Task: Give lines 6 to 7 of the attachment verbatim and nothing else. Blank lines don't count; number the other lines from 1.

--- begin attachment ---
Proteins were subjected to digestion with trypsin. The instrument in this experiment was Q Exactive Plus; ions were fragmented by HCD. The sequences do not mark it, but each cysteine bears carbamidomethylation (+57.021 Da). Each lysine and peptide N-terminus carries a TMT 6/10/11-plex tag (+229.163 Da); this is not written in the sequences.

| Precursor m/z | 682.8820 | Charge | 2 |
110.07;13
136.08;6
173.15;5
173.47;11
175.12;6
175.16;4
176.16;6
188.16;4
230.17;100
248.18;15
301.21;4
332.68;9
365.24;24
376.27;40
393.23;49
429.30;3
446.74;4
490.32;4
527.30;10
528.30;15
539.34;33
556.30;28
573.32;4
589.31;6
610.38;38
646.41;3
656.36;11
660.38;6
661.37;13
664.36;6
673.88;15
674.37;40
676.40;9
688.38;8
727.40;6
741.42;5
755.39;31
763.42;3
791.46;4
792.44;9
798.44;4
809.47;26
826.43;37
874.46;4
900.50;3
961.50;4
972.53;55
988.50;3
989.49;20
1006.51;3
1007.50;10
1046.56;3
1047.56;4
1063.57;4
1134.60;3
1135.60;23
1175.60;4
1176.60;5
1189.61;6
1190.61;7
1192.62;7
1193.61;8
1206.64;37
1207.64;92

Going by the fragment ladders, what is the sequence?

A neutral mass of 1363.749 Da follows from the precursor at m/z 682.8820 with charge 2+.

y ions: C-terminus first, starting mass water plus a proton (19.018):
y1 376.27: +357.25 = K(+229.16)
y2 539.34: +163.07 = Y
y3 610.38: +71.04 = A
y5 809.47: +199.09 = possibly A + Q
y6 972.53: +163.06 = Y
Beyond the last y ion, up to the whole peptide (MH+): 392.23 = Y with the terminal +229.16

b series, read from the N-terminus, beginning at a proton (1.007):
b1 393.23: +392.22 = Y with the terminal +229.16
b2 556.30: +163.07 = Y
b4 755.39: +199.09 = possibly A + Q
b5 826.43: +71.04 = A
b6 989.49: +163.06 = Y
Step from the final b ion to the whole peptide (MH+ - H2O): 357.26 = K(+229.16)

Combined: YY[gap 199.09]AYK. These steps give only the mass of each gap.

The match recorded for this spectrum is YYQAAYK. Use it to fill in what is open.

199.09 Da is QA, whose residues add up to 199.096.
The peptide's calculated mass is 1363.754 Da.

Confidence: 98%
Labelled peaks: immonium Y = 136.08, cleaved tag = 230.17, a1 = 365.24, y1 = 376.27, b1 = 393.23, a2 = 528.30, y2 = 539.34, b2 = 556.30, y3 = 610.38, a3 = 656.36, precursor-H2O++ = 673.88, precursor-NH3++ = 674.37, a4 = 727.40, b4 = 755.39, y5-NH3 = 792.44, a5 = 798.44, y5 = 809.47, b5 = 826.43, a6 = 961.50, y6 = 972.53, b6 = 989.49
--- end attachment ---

173.47;11
175.12;6